Long Beach, News, Uncategorized

Not everyone is safer at home, Long Beach Police Department data shows increase in felony abuse calls

Long Beach Police Department received 15% more calls to service for felony spousal abuse in March compared to last year’s average. The increase occurred during the same month that California’s implemented its statewide stay-at-home order.

The data, which was obtained from the Long Beach Police Department, suggests that the stay-at-home order may have played a role in increased felony spousal abuse calls.

Dean Lockwood, director of the Long Beach domestic violence nonprofit Su Casa, said that being stuck in close quarters for a prolonged period of time can increase the chance of domestic violence.

“It’s difficult for two people, in a regular relationship, to be able to function when they’re locked in 24 hours a day,” Lockwood said. “But when it’s this controlled, manipulative situation, it can erupt as tensions increase because of the close confinement.”

Data obtained from the Los Angeles Police Department revealed a similar increase. Domestic violence-related calls to service from February to March increased by 6.4%. From March to April, calls increased by 13.6%.

Due to an increase in media requests, neither the Long Beach Police Department nor the Los Angeles Police Department were able to conduct an interview on the topic.

Emma DiMaggio/ Daily-Forty Niner.

Lockwood said that abusive relationships all have one aspect in common: control.

“There is one partner, one spouse, that is in control of the situation and manipulates the situation to benefit that person,” Lockwood said. “Whether it’s financially, sexually, physically, emotionally, and creates situations where it’s difficult, if not impossible, for clients, abused spouses, to leave.”

He pointed out that widespread financial stress may be playing a role in the increase in felony spousal abuse calls. In March, the US Department of Labor received 6.6 million unemployment insurance claims, according to a DOL press release.

“One of the things that is a driver is going to be finances,” Lockwood said. “If you have someone who is not able to work, the tension is higher and the probability of an outbreak is greater as well.”

Mary Ellen Mitchell, the executive director of WomenShelter Long Beach, said that her organization tends to see an upward trend in domestic abuse hotline calls during times of stress.

“When anything happens in the world, world events, anything stressful happens, we see an increase in domestic violence,” Mitchell said. “Even say, when there are sports events, Super Bowl Sunday, you’ll have a lot of incidents.”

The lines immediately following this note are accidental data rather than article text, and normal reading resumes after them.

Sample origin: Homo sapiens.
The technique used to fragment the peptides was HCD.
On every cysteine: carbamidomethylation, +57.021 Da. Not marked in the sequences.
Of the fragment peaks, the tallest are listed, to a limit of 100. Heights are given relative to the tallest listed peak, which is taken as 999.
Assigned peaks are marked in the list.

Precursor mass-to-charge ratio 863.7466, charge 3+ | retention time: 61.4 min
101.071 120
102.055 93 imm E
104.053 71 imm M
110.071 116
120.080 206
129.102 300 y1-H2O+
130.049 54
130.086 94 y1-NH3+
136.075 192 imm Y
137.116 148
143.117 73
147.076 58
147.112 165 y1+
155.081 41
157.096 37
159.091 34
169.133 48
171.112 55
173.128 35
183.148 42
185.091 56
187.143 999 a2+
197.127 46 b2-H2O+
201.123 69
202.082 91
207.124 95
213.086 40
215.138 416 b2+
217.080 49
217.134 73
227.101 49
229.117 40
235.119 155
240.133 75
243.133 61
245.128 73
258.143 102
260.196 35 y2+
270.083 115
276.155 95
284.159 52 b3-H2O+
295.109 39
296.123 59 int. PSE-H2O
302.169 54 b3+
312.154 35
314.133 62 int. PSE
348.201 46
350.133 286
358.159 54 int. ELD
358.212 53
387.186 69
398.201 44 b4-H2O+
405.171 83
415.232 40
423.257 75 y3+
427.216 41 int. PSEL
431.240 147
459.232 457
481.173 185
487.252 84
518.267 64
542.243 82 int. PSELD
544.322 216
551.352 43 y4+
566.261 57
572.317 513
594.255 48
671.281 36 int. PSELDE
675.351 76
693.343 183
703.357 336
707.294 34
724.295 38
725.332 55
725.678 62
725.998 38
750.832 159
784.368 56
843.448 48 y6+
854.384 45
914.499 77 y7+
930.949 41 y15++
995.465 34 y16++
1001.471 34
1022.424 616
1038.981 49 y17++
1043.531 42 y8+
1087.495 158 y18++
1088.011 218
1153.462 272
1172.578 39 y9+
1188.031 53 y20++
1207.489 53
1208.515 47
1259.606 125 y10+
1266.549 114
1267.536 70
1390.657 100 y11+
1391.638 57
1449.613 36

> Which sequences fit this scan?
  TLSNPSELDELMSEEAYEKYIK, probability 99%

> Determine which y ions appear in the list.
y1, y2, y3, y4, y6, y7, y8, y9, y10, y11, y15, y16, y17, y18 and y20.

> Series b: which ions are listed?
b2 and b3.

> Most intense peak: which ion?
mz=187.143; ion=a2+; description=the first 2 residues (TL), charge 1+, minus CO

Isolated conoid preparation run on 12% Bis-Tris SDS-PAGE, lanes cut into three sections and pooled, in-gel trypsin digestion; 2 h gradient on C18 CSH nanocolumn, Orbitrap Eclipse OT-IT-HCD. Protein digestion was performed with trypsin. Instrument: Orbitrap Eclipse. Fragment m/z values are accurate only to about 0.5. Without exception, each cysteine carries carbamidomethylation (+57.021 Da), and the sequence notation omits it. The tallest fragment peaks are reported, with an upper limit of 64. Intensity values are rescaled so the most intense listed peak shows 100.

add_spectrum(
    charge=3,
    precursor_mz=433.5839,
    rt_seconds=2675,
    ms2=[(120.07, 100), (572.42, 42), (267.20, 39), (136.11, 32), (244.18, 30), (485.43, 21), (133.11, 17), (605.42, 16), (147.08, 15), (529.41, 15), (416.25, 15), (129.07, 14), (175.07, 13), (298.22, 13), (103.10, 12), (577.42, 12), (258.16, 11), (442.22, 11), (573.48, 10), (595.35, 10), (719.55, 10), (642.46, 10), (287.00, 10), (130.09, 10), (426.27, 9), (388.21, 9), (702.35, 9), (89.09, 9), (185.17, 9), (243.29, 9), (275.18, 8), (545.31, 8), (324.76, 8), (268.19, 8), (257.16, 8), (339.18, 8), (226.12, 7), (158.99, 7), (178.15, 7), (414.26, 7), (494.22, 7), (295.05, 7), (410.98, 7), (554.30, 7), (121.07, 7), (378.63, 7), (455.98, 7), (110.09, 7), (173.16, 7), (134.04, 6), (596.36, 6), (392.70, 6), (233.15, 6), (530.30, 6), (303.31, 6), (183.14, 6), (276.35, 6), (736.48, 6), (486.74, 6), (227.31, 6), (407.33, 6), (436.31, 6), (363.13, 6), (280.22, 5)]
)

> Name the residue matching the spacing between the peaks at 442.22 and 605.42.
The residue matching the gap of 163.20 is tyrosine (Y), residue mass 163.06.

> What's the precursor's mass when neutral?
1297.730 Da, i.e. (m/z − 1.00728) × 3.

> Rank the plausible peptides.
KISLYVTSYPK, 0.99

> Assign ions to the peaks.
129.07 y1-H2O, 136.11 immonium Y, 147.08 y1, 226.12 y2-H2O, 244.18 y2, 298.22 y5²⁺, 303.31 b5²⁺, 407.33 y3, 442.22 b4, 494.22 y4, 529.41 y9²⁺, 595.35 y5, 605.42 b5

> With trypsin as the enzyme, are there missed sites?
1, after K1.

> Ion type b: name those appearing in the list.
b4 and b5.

The Center for Disease Control and Prevention has a page dedicated to coping and stress during COVID-19, citing that many may have feelings of sadness, anger or frustration.

“I think a lot of it is just stress,” Mitchell said. “People losing jobs, not knowing what’s going on, and just the virus, people getting sick, that always contributes to domestic violence for sure.”

As tensions rise, victims are unable to find a safe place to call for help.

“We’ve had calls from people that were hiding in their backyard,” Mitchell said. “People aren’t able to get to the phone to call for help, so it might take them a while to actually call.”

Though calls to police for felony spousal abuse increased in March, both Mitchell and Lockwood agree that these numbers don’t show the whole picture. In fact, both Mitchell and Lockwood received lower numbers of calls to their organizations’ abuse hotlines during the first few weeks of stay-at-home.

Lockwood said that Su Casa saw a 10% to 15% decrease in domestic abuse hotline calls in March. Mitchell reported a similar decrease in the women’s shelter hotline.

“If someone has the ability to go to a friend’s location, they have access to a phone that’s not traceable or a computer that they have free access to, [they can] investigate different avenues out of an abusive situation,” Lockwood said. “When those were taken away, the outreach stopped. They weren’t able to make those calls.”

Long Beach began its initial reopening phase in mid-May. As restrictions loosened, both Su Casa and the WomenShelter of Long Beach saw surges in domestic abuse hotline calls during the second half of April.

“We all anticipate, in the next several weeks, as things lift, that we will be getting a lot more calls and our services will be needed even more,” Mitchell said. “Because now they’ll be able to get out and make phone calls.”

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